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Dogs Bite: But Balloons and Slippers Are More Dangerous Paperback – September 1, 2005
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Top Customer Reviews
Not many books can make you laugh aloud uproariously and at the same time teach you so much. Chapter 5, in which she examines her own childhood family's interactions with various pets, is poignant and instructive. Bradley tells about her defensive aggression toward Chipper their parakeet, and her mother's maternal aggression toward Tippy their Sheltie-cross puppy, among several anecdotes. In these incidents, she analyzes each animal's motivations and behavior (through the clear lenses of ethology and behavior analysis) and provides readers with diagnoses on the type of aggression, if any, involved. Take home point: aggression is normal across most animals, yet dogs seldom take their aggression to the point of hurting people or each other.
Bradley's chapter on the current state of research on biting dogs is incisive and scathing. One can only hope that it motivates researchers to clean up their statistical act and revise their highly suspect recommendations.
If for no other reason, every dog loving citizen should have this engaging, enlightening book on their shelf in the remote chance that a dog mauling or fatality occurs in their city. Then they can use its clear, calming data to offset the rising hysteria in a letter to the editor, to legislators, and to anyone else who wants to bridge the schism in the human brain between fear and reason. With Bradley's brilliant book, maybe we can help our cortex prevail over our ancient alligator brain!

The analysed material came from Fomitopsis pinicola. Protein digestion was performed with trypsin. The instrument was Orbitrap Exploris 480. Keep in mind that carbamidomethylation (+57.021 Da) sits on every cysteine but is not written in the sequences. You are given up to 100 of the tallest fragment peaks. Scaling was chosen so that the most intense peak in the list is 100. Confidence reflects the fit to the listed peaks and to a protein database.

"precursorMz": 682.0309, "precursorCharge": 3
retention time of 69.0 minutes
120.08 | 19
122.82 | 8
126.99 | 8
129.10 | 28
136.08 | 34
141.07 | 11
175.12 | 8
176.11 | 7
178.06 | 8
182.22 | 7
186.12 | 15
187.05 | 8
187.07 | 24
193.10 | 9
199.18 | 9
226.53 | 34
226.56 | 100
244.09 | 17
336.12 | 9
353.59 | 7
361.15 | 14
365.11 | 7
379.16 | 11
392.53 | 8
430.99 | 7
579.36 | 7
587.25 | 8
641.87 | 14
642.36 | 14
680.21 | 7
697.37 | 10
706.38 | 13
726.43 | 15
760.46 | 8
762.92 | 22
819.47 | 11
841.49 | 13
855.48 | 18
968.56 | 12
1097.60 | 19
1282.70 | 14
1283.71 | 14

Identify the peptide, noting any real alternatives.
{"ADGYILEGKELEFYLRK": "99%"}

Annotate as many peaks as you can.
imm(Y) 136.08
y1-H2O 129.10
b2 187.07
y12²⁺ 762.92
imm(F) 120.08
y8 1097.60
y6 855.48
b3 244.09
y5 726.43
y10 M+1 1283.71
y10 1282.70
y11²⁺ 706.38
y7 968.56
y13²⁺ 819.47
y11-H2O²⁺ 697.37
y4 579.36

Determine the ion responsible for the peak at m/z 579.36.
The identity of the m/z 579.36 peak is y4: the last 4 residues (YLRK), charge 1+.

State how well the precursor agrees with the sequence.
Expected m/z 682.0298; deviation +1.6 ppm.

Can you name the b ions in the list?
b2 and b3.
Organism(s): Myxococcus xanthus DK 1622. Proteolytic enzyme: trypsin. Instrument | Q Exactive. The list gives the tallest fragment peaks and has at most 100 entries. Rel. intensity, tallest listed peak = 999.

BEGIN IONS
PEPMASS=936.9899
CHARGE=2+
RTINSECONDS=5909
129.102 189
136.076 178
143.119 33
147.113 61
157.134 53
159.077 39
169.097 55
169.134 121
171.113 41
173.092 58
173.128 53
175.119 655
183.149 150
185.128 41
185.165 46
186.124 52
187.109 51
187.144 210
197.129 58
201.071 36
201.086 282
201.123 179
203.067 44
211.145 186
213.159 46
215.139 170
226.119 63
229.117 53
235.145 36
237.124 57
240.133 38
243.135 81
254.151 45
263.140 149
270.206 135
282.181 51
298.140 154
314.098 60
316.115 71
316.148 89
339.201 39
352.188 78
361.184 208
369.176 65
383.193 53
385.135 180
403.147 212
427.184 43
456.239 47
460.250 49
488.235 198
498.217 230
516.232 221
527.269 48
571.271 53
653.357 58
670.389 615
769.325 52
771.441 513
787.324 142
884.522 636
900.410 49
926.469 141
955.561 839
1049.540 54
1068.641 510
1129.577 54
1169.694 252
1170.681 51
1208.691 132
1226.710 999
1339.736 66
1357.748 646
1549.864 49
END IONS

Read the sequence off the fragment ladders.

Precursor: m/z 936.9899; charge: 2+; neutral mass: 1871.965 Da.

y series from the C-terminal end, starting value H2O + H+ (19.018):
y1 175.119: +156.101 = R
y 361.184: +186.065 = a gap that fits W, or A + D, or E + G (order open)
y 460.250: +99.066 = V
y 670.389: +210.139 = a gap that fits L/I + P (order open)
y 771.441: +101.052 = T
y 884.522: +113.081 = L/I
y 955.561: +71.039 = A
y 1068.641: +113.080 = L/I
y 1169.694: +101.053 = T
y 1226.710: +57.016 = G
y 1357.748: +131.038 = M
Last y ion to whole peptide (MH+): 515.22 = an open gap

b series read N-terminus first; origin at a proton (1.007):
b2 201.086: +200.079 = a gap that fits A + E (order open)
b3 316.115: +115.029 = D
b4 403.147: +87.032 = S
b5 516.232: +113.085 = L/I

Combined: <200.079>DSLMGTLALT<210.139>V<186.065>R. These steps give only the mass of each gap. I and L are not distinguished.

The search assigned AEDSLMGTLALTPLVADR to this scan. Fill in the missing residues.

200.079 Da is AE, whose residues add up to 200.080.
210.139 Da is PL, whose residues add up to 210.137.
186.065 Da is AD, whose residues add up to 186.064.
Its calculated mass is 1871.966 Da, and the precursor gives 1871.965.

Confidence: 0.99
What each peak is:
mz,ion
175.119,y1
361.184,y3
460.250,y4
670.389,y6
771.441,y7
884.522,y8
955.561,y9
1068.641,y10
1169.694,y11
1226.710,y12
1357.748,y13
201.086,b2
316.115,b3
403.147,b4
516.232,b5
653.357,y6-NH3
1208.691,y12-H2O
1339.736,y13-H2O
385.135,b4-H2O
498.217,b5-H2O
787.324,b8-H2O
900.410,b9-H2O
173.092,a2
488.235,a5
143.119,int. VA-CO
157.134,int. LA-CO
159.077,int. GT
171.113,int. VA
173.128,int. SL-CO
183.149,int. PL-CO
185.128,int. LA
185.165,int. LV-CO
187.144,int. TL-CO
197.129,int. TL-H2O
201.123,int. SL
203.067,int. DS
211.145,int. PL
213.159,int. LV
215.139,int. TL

Of course, dogs are carnivorous animals with sharp teeth, and consequently we do have a solemn duty to socialize them early and to teach them good bite inhibition, so that if they ever are pushed beyond their tolerance level, they don't do any harm. Bradley's point in Dogs Bite is simply that we need to respond rationally to dog bites, with a sense of the great good dogs bring us as well as an accurate knowledge of the real extent of the danger.
I would recommend this to anyone in a Critical Thinking course, or to anyone interested in dogs or local legislation of any sort.
The book reveals the reality behind the terrifying headlines about dog attacks against innocent humans. The fact of the matter is that while dogs are more likely to kill children and the elderly than hale and hearty adults, they rarely commit fatal attacks on humans of any age. A far greater risk to children is their own parents.
Bradley has produced a variety of statistics on the death and injury rates produced by various causes. More people die of fork lift accidents, balloons, and 5-gallon buckets than die of dog bites. And of the high number of reported dog bites (Some 800,000 each year in the US) remarkably few actually result in medical care.
This book is important to dog lovers right now, especially those who have certain breeds such as the dreaded pit bull or look-alikes such as the Staffordshire Terrier. The media focus on pit bull attacks has made them into pariahs, when in fact, they can be gentle, loving pets. Even a cocker spaniel or a dachshund can kill someone. In fact both breeds have. But no one is threatening to ban those breeds.
Bradley writes in an engaging and personable style about legislation, liability, breeds and appropriate strategies for managing the dogs in association with the people in our homes. If you want to get past the hype to the truth about dog attacks, this book is a wealth of information.
Most Recent Customer Reviews
I have a paper to write on the topic and it will be extremely helpful.
A real life expose of how dogs fit into our lives with real statistics that show just how safe living with a dog is compared to...Read more